At its core, brand continuity is the idea that all communication channels between your brand and your customers (live chat, email, phone calls, etc.) should all look and feel like they’re coming from the same place. It’s the idea that you should strive to give your customers an experience that is as consistent as possible, regardless of how they choose to make contact with you. Successful brand continuity requires you to strike a delicate balance, and if you’re not careful, there are a few ways that you can accidentally shatter all that you’ve worked so hard to build even before you realize you have a problem.

It’s All in the Visuals

One of the more subtle ways to build and maintain brand continuity is also one of the most important, mainly because it can be the easiest to get wrong. You have to make sure that all of your branding from the version of your company logo to things as seemingly insignificant as the font you use are as consistent as possible, regardless of which element of your online and offline presence you’re using. If a version of your company logo is present on your website’s “Help Desk” page, it should be the same version of the logo sent out in your latest email or print marketing materials. Don’t use professional-looking fonts on your website if you’re going to be using Comic Sans MS on your print materials.

You may initially think that this is incredibly easy to miss and in many respects, you’re right. Customers aren’t necessarily paying attention to every last visual element on a page versus a flyer versus a billboard. But, think about it this way: the ones that do notice may be put-off or at least find it odd, which is a feeling you do not want to invoke. Those that don’t notice will still benefit from your strict brand continuity, even if subconsciously.

Getting Everyone on the Same Page

Another way that you can accidentally shatter brand continuity has to do with getting everyone on the same page regarding how your business works. If your website is very clear about one particular policy but your customer service team isn’t, you’re immediately confusing customers every time they pick up the phone. This confusion is especially evident regarding promotions. If an email goes out offering a new sale, you’d better make sure that anyone who answers the phones for your business knows about it and knows what it entails. Otherwise, your customers may get a disappointing experience when it feels like the left hand is unaware of what the right hand is doing, so to speak. It gives the impression that the different parts of your business are operating independently of one another, which is something you don’t want to communicate to prospective buyers.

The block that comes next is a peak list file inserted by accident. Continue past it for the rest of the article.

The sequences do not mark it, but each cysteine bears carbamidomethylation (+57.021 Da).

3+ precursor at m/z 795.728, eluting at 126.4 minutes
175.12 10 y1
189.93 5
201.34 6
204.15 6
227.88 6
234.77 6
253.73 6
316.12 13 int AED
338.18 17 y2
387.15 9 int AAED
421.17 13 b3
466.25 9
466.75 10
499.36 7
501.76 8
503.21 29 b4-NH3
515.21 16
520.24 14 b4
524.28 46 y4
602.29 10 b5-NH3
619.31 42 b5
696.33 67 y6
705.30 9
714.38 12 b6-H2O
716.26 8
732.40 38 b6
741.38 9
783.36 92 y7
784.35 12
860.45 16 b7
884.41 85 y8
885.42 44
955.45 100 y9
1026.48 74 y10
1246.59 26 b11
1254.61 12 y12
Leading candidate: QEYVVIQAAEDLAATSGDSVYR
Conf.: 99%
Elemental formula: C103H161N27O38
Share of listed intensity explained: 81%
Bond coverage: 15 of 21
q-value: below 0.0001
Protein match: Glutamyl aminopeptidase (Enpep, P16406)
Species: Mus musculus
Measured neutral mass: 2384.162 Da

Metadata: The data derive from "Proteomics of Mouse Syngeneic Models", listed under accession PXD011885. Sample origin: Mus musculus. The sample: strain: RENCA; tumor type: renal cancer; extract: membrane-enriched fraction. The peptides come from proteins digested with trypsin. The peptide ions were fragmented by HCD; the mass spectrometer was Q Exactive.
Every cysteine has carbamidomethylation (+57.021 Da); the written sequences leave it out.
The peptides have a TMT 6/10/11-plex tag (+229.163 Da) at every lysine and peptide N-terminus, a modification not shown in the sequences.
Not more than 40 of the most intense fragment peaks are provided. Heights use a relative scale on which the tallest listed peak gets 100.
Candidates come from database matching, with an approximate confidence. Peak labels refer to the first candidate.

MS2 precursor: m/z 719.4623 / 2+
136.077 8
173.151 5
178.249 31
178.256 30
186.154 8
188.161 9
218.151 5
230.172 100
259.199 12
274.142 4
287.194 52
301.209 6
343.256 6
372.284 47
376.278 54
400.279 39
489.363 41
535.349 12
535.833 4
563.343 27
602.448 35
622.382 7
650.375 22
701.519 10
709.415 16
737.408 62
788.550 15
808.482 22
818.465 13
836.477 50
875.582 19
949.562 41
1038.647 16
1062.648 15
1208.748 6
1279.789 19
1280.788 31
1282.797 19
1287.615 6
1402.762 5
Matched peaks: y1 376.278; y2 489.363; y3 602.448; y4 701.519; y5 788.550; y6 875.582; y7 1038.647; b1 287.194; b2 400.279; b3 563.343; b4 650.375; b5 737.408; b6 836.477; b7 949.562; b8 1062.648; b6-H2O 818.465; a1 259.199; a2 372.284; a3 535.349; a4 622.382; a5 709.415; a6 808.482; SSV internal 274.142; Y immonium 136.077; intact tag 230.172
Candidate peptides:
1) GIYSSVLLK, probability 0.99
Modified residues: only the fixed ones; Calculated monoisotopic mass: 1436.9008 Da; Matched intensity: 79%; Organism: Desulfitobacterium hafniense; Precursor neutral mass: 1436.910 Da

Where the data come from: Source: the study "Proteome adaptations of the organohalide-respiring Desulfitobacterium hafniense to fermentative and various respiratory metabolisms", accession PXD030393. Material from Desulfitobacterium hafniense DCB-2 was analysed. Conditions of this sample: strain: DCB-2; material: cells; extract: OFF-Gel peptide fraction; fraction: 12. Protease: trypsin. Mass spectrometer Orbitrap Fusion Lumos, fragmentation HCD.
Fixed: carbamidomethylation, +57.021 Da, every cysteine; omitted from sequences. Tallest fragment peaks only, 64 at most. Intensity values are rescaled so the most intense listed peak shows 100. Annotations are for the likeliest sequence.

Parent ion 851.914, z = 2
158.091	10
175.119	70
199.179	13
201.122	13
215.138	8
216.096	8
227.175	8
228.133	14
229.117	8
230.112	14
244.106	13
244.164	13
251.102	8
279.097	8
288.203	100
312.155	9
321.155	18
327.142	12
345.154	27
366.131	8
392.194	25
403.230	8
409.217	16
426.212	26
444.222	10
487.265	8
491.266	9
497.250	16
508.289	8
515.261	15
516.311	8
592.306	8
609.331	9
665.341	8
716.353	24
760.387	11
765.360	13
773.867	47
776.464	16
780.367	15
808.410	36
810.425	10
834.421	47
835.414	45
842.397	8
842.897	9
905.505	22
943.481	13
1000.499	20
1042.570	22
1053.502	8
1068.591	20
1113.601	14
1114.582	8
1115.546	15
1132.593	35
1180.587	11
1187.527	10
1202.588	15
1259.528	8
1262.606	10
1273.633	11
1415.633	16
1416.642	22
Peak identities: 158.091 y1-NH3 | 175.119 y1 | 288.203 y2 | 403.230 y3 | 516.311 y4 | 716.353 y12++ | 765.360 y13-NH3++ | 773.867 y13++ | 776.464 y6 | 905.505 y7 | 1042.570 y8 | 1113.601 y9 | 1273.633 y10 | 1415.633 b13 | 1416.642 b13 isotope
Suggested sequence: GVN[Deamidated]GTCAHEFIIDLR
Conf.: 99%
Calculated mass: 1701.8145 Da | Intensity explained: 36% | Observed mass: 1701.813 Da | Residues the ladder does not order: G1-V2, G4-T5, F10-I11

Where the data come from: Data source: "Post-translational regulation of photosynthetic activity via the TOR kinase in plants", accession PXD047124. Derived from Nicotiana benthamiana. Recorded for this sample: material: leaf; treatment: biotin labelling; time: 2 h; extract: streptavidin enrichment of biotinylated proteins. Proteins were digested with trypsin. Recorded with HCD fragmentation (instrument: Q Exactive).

These are just a couple of ways that you can accidentally harm your brand continuity. Remember, you can never be 100% sure how someone is going to make contact with your business, especially for the first time. So, make sure however they encounter you, it’s equally easy, enjoyable, and helpful.

 

Online Marketing With A Little Friendly Competition

Sometimes it takes a little friendly competition to get your customers engaged. That’s why it’s so common to see freebies, giveaways, and contests posted online and in retail stores. The trick, of course, is finding a contest that your customers are interested in winning. You know your customers best. Selecting a contest to run can be fun for everyone, especially if you can find a way to get your employees excited, too.

Did You Know?
– New campaigns acquire a 34% audience increase on average
– One-third of contest entrants sign up to receive email updates from brands and partners
– Running a mobile contest increases the number of entrants by eight times
– Statistically, the best duration for a contest campaign is 25-60 days

Contest Ideas

One of the funniest and most entertaining ideas is to host a video contest. People are mad about videos these days, and they love to share them on Facebook and other social media sites. According to Social Media Examiner, one such contest by the snack company Doritos brought an immense return. The contest is called “Crash the Super Bowl” and asks customers to create commercials for their chips. Can you just imagine how much fun customers have creating these commercials? Let’s not even begin to discuss the fun of sharing the commercials on Facebook. So while your company may not be as big or popular as Doritos, you can see how this idea can go viral quickly.

Dunkin’ Donuts uses contests to tell customer stories on Twitter. They asked their customers to post how their coffee fits into their day. As you can imagine, many customers came back with responses to this request. Winners starred in their own Dunkin’ Donuts commercial, and these videos were shared on YouTube and Twitter.

Low-Tech Contests